Afraid of needles? Not anymore. Researchers are now working on flu vaccine patches that can be self-applied at homes.
Millions of Americans will visit their doctor this year to get flu shots. Flu viruses are constantly evolving, making it all the more important for us to get those flu vaccinations.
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But studies have shown that only half of the U.S. population are getting the immunization each year. One of the major hindrances is the painful sting of the needle. That is why a group of researchers are working on a new flu vaccine that uses microneedles - 50 microscopic needles that are as tall as the thickness of a hair.
According to Mark R. Prausnitz, a professor in the School of Chemical and Biomolecular Engineering at the Georgia Institute of Technology, the patches can be pressed painlessly into a person's arm.
“We found that everyone was capable of administering a microneedle patch appropriately, though not everyone did on the first try,” Prausnitz said.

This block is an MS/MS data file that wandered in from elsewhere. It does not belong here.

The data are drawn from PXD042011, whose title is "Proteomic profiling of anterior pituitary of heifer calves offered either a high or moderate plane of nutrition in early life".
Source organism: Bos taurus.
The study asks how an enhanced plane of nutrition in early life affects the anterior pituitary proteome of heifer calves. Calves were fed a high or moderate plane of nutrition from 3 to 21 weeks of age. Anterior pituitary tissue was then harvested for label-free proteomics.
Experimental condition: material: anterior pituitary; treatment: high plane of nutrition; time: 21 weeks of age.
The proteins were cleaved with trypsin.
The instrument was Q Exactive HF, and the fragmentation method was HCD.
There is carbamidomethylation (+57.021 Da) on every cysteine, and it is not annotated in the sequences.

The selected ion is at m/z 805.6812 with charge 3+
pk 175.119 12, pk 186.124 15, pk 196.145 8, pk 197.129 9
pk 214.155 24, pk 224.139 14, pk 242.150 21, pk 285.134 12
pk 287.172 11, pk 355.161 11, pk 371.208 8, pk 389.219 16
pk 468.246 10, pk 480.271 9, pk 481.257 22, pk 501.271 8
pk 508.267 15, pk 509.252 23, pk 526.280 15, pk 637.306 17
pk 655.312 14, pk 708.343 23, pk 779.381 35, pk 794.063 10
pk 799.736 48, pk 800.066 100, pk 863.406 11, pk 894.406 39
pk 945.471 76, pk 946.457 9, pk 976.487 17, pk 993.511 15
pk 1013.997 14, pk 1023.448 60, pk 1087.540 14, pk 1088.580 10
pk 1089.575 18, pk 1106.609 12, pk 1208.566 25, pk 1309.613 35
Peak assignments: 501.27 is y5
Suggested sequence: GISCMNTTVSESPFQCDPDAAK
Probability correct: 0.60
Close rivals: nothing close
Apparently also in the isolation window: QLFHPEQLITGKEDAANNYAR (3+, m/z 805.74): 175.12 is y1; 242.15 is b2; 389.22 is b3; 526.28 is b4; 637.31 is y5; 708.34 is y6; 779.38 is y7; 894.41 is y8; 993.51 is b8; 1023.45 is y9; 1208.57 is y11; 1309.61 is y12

Georgia Tech researchers and scientists from Emory University and the Centers for Disease Control and Prevention tested the new method on 100 participants in Atlanta. They found out that the percentage of test subjects who said they wanted to be vaccinated grew from 46 percent to 65 percent.
The study, which has been published in the journal "Vaccine," also showed that using vaccine patches will increase the rate at which the population is vaccinated against influenza. It will also lessen the costs, since it can be self-applied at home.
Professor Prausnitz says that the dream is to create flu vaccine patches each year that can be sold in stores or send to homes by mail.
“People could take them home and apply them to the whole family. We want to get more people vaccinated, and we want to relieve health care professionals from the burden of giving these millions of vaccinations,” he added.